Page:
Van Essen Diver Interface Unit
- Can be used in the office or field
- Also used to calibrate the conductivity sensor on the CTD-Diver
- Diver-Office must be installed to be able to communicate with the logger
|AS330||Diver interface unit, USB|
|Usually ships in 3-5 days|
The USB Reading Unit can be used for programming, reading settings or data of the Diver. The conductivity sensor of the CTD-Diver can be calibrated using the USB Reading Unit. Connect the USB Reading Unit to the USB port of your PC or Laptop. Simply insert the Diver into the base of the USB Reading Unit, and you are ready to communicate with your Diver. The USB Reading Unit can be used in the field or the office and supports all Divers.
In The News
The Charles River used to be a swimming hotspot for Cambridge and Boston residents.
Decades of industrial pollution and nutrient runoff have degraded water quality and eliminated public swimming in the Lower Charles, but a movement is afoot to get Boston and Cambridge back in the water. One step toward the goal of a safely swimmable river—without the need to obtain a permit, as is now necessary—is detecting and managing the harmful algal blooms that appear on the river.
An experimental floating wetland and new research and analysis of water quality data that shows a possible effective detection system for algal blooms on the Charles River are two new steps toward the goal of safe, accessible swimming.Read More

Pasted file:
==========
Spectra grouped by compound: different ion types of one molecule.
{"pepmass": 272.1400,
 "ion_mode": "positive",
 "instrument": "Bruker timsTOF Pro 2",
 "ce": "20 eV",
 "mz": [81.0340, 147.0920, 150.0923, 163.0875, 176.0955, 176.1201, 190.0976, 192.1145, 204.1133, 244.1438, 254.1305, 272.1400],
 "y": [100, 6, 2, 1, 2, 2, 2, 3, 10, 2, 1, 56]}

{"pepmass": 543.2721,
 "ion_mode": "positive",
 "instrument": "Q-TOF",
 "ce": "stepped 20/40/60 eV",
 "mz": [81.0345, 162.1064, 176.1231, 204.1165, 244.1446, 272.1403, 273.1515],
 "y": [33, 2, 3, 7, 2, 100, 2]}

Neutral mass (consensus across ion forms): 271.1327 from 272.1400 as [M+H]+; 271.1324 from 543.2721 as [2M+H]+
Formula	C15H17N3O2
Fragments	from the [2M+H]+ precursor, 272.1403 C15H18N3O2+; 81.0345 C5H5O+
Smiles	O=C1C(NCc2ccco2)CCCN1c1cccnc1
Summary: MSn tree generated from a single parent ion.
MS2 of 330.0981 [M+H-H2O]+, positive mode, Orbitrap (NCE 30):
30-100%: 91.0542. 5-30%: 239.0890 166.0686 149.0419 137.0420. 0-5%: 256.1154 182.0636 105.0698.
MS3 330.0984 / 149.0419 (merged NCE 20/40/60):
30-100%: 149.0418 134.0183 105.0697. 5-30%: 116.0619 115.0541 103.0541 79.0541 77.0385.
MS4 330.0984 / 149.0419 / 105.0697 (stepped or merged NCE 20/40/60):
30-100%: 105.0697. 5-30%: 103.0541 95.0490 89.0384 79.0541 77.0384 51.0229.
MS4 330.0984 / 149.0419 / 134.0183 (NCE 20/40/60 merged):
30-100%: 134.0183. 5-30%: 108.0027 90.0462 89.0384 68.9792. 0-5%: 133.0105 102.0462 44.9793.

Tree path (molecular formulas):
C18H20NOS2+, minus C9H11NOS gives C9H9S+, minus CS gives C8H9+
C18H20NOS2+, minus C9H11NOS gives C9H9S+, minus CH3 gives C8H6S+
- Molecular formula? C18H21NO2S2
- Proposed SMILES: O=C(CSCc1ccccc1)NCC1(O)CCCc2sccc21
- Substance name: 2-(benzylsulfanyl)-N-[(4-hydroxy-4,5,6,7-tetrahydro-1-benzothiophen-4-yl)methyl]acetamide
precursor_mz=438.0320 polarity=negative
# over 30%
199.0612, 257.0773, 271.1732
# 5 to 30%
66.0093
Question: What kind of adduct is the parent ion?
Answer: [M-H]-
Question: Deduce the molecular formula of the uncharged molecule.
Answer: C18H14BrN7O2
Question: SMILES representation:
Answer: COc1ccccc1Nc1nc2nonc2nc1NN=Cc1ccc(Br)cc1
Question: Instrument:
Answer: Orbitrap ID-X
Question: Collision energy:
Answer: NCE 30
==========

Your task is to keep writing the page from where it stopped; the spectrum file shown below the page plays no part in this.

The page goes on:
The Gulf Stream, the massive western boundary current off the east coast of North America, moves water from the Gulf of Mexico north and west across the Atlantic Ocean. There’s a lot of energy in that much moving water and researchers are trying to put it to use.
Although the Gulf Stream’s path shifts (researchers say it acts like a wiggling garden hose), in a couple of spots, it stays relatively stable. At one such spot off the coast of Cape Hatteras, North Carolina, researchers have dropped moorings and research instruments to study the current with the eventual goal of harnessing it for renewable energy.Read More
In early 2020, Michigan found itself facing one of the worst outbreaks of Covid-19 in the country. Though it’s close to second nature now, businesses, schools and governments were suddenly forced to conduct business without close contact. Universities and research institutions had to pause some scientific research. Whatever was able to continue slowed to a crawl.
Around the Great Lakes, a network of buoys monitors dozens of water quality parameters and lake conditions, reporting them in real time. This year, the monitoring season was cut a bit short as Covid-19 restrictions hit in the weeks before buoys were set to be deployed.Read More